How to Become a Chiropractor

To become a chiropractor involves taking up a highly successful form of health therapy. Chiropractic concepts are based on the principle that misalignment of the spine is a major issue in causing neural disorders, reducing resistance to disease and other health problems. 

Education and Licensing

To qualify as practitioners chiropractors must complete 2-4 years undergraduate studies in a related discipline, and four years formal training at a chiropractic college. Most undergraduate studies are in humanities or organic sciences at Bachelors degree level. Chiropractic programs involve a required minimum 4200 hours in laboratory, clinical and classroom work over the four year period. They are highly structured progressive programs, starting from basal theory and developing knowledge bases and skills in concert with applied science. The first two years involve classroom and laboratory work in basic sciences, introduction to chiropractic principles, clinical operations, etc. The second two year period involves practical diagnosis, radiology and training in the chiropractic techniques.

All chiropractors are required to meet state licensing requirements, which may vary between states. The baseline requirements for all states are a required level of undergraduate studies of 2-4 years, and all states require successful completion of a four year program at an accredited chiropractic college.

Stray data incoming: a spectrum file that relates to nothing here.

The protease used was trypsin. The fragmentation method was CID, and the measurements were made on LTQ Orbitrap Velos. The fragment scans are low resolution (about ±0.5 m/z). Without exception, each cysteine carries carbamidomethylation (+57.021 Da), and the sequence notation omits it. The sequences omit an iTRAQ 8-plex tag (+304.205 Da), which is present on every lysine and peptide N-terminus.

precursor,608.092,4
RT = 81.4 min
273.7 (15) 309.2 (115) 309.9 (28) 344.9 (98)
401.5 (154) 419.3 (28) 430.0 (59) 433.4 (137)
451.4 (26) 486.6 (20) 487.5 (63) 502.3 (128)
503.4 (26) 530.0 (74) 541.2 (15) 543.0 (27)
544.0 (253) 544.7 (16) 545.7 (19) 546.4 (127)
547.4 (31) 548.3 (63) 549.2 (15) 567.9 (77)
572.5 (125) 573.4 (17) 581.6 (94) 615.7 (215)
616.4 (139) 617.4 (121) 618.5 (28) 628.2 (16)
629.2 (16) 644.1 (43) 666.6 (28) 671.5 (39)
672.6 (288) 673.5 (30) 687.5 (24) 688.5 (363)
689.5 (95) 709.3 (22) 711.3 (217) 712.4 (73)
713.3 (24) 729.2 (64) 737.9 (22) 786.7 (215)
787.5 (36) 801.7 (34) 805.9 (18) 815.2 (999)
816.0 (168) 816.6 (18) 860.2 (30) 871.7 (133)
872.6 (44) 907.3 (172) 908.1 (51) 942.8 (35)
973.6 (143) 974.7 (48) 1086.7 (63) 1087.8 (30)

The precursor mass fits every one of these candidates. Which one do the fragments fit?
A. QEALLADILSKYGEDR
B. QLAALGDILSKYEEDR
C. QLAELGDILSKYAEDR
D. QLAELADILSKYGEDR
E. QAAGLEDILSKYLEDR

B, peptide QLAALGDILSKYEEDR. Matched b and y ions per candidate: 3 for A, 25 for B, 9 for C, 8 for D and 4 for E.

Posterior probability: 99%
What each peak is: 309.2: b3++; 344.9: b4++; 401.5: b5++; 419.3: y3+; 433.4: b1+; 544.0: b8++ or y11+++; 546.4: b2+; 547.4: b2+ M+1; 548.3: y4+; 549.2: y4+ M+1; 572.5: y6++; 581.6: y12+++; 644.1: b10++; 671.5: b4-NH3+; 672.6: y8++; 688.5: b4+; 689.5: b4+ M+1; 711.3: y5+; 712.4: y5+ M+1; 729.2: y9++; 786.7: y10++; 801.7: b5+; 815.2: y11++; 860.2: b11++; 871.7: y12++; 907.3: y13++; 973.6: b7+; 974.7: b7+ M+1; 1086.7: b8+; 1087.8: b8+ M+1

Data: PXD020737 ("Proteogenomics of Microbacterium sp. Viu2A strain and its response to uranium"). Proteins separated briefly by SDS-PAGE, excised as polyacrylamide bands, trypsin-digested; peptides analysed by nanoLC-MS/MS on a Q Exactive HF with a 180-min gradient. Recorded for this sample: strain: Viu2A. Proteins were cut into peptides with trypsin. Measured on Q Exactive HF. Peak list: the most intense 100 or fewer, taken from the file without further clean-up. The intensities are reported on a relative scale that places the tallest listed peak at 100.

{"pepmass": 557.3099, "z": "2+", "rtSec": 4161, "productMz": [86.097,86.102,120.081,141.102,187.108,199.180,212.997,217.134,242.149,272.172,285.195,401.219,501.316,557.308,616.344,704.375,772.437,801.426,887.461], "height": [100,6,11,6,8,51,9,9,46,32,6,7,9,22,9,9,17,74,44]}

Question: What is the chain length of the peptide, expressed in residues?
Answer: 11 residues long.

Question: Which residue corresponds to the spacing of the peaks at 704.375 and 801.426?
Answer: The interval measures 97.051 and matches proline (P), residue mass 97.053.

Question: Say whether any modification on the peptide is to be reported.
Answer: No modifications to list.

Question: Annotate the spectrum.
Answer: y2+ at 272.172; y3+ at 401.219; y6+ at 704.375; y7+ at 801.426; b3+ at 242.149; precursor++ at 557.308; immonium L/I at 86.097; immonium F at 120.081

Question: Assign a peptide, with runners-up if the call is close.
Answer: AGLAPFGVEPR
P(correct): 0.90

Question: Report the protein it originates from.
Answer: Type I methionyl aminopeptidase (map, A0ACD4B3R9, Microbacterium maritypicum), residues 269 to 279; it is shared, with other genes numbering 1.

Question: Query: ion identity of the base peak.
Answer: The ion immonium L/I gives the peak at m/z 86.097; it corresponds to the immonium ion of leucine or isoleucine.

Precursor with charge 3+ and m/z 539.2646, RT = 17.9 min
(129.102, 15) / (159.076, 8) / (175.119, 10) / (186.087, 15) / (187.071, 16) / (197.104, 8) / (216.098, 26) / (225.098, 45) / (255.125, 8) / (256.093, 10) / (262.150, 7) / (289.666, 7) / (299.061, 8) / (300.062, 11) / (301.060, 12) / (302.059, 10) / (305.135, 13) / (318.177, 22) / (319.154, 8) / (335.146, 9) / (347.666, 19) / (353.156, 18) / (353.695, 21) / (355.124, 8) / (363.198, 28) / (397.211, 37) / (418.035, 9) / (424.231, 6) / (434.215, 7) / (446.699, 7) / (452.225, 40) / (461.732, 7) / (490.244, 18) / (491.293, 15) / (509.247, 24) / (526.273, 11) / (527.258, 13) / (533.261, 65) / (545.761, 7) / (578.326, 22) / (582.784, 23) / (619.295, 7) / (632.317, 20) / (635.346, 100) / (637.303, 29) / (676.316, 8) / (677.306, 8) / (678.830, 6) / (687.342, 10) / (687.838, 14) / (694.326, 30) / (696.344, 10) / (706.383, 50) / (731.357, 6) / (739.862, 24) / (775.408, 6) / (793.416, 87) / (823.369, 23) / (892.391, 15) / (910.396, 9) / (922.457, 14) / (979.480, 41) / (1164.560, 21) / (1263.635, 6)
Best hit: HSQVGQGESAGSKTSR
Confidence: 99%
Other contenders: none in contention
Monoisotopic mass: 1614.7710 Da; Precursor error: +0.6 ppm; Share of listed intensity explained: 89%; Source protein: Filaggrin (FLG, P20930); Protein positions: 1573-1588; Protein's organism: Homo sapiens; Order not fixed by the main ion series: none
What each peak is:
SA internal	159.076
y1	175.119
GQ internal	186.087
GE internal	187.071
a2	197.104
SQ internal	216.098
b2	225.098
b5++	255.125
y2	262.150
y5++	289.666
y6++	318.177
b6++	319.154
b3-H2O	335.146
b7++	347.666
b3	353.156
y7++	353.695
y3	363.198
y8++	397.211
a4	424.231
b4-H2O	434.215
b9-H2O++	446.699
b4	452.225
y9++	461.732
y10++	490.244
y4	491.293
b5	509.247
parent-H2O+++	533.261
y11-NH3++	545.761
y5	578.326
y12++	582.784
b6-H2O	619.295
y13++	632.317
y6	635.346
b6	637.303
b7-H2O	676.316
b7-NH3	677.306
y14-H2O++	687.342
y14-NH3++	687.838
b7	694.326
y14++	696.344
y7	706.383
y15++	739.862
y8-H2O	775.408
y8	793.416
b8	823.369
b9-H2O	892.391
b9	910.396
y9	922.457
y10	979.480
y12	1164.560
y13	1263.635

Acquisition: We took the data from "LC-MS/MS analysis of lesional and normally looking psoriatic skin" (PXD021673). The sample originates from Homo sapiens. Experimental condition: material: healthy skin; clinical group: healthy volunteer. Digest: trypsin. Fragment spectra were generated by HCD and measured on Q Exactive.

The work environment

Chiropractors, as health practitioners, work in "clinical" environments, serving clients on an appointment basis. The work involves:

  • Consultation
  • Tests in whatever form required
  • Diagnosis
  • Therapy 

The therapy is the essential chiropractic operation, which involves spinal manipulation and is a manual process. However, treatment of conditions may also include heat treatment, ultrasound, massage, acupuncture and other therapies. The therapy may also include setting up a nutritional program and exercises for patients to do at home. Treatment may involve considerable case management, sometimes over long periods. Although the common image of the chiropractor is mainly concerned with bones joints and muscles, a chiropractor functions in many ways, offering advice and services to deal with a wide range of conditions.

The career environment

A chiropractor's qualifications, although demanding, are only the beginning of a range of possible career paths. Additional qualifications can lead to particular specializations in areas like sports injuries, neurology, and orthopedics. Also, pediatrics, health consultant or technical areas, like radiology, are common roads for a chiropractor.

Chiropractors have a wide choice of career options. In the early stages of a chiropractor's career, getting established as a practitioner imposes career directions in terms of the type of chiropractic services involved related specializations and form of employment. Some chiropractors work in clinics as part of larger medical services, but many are also self-employed. Chiropractors also often run businesses, or are partners in practices.

The business element introduces the next stage of the career progression. Chiropractors can operate very successful practices, depending on the business model. Overheads for advanced practices are potentially high, but so is the revenue. The income range for chiropractors starts from about $50,000 up to roughly $110,000 per year. A successful joint practice can put real money into development and extending its range of services. Over time, practices build careers and a chiropractor can make more money.